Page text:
The 2018 HR Technology Conference is now in the books, having wrapped up about two weeks ago. As I usually do, I’ve spent the time since then mulling over what I heard and saw there, reviewing my notes and tweets and thinking about the show as a whole. The one thing that stood out to me this year is that although the show, of course, still very much focuses on specific technologies and how they are being used to enhance the HR function, there seemed to be an attempt by conference organizers to capture a larger audience beyond the “HR IT” folks and vendors, and maybe try to appeal to what I would refer to (for lack of a better term) as “regular HR folks and practitioners.” This seemed to be evidenced by keynotes and general sessions that included “Dirty Jobs” Mike Rowe, whose message focused more on the value of all types of work rather than on anything specifically tech-focused, and the “Most Admired Companies” panel which, although did speak to workplace technologies, also touched on bigger themes like the need for HR to become more “human” again.
It seems to be a continuing evolution from the shows of the past few years. Going back to my post-conference wrap-ups from 2016 and 2017, there has been an ongoing shift towards more focus on people, how people interact with technology and how technology can enhance the capabilities of our people. We’re no longer focusing on just the latest, greatest, coolest, and most innovative new tools, or how we need to focus on data and analytics in our organizations – although of course that’s still a part of it. We are also now not just talking about how we as HR professionals should be using these tools. We’re now looking at things from a bigger perspective – how those tools should be designed with our people in mind and naturally weave their way into how our people do their jobs on a day to day basis for the greatest business impact. And I saw that in two major themes: how technology can enable our people, and with that enable better business decisions; and digitization of the workplace.
Enabling People, Enabling Business Decisions
The first place I heard this idea of technology as a tool not to replace our people but to enable our people was in the Women in HR Technology closing keynote from SAP’s Jenny Dearborn. Although Jenny’s message focused on data and evidence-based HR, reflective of the theme of her recent book “The Data Driven Leader,” she spent a fair amount of time focusing on how humans interact with that data to make better decisions and drive better business results. It’s not just about having the technology and the data, it’s about figuring out what the technology can automate and how the data can help guide us, but then keying in on where humans need to step in and do the things that the machines and data can’t.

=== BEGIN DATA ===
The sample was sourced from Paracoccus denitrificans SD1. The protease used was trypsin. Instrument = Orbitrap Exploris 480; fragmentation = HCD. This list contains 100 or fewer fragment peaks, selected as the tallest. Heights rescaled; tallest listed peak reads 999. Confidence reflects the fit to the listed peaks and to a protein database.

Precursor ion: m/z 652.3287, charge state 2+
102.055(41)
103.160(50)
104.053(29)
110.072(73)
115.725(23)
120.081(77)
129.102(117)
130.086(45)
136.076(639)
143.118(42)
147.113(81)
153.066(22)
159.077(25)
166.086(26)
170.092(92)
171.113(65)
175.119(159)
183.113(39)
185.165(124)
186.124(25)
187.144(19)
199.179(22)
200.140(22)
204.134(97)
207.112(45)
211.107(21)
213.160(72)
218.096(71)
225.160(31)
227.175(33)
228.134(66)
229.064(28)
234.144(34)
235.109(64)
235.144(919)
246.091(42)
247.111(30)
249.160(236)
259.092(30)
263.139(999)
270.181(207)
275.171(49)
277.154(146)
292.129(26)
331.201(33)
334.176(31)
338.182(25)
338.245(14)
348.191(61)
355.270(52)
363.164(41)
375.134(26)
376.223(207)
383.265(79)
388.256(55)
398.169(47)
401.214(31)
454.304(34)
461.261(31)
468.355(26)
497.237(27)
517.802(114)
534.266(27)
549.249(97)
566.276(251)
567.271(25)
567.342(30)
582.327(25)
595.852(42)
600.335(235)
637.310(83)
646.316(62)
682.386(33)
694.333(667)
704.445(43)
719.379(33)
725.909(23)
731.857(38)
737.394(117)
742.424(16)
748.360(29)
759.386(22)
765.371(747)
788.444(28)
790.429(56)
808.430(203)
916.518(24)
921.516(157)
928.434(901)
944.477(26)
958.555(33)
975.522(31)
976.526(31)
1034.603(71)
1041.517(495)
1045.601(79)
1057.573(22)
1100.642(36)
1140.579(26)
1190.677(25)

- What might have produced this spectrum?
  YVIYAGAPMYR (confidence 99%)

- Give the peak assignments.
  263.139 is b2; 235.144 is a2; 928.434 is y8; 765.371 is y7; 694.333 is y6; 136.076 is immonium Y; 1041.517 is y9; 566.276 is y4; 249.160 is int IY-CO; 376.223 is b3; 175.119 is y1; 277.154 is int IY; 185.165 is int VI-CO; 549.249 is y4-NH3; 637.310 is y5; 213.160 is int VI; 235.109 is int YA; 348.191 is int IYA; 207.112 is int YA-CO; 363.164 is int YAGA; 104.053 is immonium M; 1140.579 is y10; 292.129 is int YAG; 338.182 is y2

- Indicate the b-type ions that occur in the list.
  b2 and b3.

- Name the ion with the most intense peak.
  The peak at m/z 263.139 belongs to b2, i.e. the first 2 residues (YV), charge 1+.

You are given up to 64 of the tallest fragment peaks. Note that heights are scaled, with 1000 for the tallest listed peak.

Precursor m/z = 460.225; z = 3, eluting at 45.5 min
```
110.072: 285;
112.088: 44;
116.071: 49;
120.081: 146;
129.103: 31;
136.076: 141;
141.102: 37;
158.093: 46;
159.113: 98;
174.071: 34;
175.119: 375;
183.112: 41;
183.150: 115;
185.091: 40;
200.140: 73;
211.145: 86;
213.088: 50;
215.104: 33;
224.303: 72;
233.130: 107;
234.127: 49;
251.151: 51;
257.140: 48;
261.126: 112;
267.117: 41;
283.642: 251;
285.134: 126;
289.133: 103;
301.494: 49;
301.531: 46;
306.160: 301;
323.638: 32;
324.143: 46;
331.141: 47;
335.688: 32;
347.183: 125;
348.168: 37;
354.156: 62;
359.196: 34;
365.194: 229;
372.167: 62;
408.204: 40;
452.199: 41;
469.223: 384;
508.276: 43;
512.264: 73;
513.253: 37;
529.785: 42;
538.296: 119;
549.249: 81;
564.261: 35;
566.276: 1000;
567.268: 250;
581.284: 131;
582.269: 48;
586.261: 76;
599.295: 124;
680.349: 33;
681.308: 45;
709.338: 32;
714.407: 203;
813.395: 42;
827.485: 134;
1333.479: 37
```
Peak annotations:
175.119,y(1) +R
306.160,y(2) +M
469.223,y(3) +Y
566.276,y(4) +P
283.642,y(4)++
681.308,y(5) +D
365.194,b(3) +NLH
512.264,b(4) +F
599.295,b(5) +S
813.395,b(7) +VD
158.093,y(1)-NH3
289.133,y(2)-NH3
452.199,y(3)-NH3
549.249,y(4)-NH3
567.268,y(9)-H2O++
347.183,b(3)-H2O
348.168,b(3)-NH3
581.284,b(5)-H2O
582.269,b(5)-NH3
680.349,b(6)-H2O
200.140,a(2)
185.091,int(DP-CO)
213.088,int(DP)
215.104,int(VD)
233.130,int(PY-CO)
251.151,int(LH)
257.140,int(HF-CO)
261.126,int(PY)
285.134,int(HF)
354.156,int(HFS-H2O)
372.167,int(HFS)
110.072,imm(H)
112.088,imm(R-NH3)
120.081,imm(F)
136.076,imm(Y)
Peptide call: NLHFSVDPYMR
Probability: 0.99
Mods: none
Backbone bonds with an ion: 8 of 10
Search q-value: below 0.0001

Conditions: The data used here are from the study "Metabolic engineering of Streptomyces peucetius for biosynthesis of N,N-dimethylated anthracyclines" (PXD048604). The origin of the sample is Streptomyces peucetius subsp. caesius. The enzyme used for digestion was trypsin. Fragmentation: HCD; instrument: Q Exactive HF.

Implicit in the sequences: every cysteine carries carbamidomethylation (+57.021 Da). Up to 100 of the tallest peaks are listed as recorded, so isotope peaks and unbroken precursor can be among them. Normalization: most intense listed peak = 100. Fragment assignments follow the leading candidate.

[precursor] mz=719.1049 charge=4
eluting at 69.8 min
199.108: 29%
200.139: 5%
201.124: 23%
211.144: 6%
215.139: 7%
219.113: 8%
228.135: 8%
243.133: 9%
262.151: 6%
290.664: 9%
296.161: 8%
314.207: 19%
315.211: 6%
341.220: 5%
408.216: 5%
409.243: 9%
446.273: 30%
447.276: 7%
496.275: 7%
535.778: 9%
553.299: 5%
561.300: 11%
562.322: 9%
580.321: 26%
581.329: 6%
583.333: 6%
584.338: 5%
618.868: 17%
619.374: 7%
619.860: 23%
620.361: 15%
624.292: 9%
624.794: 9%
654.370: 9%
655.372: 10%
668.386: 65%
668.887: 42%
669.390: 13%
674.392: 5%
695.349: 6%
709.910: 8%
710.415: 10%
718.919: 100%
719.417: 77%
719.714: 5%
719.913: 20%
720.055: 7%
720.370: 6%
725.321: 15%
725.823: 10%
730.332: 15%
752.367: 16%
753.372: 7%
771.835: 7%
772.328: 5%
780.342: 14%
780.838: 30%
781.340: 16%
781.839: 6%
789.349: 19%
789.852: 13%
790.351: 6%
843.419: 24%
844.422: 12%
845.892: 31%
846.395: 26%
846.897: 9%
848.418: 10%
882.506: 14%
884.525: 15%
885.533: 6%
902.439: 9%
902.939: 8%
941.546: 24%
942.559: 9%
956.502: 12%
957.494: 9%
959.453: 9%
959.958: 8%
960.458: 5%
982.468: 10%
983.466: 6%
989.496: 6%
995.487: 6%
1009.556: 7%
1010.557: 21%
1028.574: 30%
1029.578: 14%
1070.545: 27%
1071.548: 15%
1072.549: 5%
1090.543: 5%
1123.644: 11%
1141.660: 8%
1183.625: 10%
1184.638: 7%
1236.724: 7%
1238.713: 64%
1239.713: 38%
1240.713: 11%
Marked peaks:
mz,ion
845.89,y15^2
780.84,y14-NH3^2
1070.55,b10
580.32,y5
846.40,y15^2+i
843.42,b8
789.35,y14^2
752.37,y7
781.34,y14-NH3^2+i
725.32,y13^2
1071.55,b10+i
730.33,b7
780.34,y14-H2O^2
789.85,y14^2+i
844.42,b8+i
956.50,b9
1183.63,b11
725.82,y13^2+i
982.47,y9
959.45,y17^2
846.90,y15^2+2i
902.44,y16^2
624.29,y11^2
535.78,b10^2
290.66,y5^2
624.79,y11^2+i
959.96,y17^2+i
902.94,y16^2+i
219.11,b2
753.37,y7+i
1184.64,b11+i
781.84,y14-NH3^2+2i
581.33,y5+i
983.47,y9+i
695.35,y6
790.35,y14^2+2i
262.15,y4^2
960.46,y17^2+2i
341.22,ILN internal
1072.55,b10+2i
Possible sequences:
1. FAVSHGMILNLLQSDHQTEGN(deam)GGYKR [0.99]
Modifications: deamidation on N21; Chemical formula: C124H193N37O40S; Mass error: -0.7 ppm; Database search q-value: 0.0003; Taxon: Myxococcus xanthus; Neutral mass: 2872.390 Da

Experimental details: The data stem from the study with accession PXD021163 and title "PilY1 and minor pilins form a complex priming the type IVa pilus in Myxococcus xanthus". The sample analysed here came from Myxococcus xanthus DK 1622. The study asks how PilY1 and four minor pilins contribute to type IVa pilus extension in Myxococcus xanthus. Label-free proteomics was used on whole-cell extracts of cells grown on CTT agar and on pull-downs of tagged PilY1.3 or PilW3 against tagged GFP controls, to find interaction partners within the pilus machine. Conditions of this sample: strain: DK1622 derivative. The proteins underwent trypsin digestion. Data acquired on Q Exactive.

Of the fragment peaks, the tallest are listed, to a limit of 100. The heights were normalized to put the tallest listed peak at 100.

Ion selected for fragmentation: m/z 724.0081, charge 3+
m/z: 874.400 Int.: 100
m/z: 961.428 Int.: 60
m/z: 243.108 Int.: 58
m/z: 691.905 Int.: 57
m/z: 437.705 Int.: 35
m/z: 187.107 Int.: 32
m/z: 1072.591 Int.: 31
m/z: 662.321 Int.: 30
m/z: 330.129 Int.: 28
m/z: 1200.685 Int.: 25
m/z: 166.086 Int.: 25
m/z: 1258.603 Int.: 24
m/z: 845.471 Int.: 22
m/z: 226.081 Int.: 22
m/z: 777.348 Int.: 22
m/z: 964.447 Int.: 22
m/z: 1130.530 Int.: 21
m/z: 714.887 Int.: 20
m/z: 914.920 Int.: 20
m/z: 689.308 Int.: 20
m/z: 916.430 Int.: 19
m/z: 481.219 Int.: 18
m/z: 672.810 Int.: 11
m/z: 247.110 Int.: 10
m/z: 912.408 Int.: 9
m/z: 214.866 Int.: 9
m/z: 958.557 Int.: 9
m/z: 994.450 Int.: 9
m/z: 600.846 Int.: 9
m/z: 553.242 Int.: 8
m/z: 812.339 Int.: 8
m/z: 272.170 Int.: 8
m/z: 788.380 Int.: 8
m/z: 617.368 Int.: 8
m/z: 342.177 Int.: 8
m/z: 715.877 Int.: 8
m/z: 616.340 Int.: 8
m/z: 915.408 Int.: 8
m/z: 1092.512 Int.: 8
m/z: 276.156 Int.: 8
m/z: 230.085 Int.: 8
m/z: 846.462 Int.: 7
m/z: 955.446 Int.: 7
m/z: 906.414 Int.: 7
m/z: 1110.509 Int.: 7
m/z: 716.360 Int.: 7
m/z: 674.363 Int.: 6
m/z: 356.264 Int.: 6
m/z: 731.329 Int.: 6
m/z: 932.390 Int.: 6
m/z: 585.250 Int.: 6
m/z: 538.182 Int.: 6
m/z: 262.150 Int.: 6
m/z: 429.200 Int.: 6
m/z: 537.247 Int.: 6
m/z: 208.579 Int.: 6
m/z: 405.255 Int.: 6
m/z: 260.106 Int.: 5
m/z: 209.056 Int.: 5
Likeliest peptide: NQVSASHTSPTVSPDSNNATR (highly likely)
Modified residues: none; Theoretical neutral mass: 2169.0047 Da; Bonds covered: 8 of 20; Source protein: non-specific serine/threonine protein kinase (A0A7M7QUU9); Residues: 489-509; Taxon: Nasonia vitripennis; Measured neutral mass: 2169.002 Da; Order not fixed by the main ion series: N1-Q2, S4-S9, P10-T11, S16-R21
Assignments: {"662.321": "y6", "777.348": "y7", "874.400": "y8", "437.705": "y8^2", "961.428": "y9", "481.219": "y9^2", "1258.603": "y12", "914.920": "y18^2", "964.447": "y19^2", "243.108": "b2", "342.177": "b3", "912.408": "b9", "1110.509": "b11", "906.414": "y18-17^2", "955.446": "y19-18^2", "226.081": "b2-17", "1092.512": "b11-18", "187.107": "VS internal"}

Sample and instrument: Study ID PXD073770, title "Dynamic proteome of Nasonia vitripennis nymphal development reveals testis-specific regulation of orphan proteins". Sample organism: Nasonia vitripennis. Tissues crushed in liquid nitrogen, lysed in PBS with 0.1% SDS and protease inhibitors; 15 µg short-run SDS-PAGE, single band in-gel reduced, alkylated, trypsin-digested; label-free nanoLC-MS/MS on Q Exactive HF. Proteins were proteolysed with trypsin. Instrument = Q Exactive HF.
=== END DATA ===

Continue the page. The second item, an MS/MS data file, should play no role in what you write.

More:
In this context, our role as HR professionals is twofold. First is realizing that in this world of “Industry 4.0” everything that can be connected to the internet will be – the Internet of Things – and that everything that can be automated eventually will be. So we need to be sure we’re preparing our employees for that eventual reality and building workforces and workplaces that are ready to thrive in this new world. As Jenny said, we need to ensure that our employees don’t panic about the changes to come and realize that machines will not replace humans. However at the same time, the world of work will change; it was quoted that going forward 83% of jobs that make less than $20/hour will be at risk for automation. So how are we helping to prepare our workforces for that change?
Our second role as HR professionals in this world of Industry 4.0 is providing the humans to work with the technology. Technology doesn’t just “appear” and exist in a vacuum; humans have to create it, humans have to interact with it, humans have to step in where the tech reaches its limit. As Jenny said “The humans create the algorithms, the algorithms create the AI. But HR brings the humans.” This theme also came across in the general session “What It Takes To Be a Most Admired Company for HR,” a panel discussion featuring leaders from companies such as Johnson & Johnson, The Walt Disney Company, Accenture, and Delta Airlines. The panelists discussed the importance of having a “talent mindset” and creating environments where people can be innovative, where diverse thought and problem solving can exist and thrive, where we develop and promote a collaboration between the people and the technology to drive success. And by the way, this is all driven by leaders and great leadership.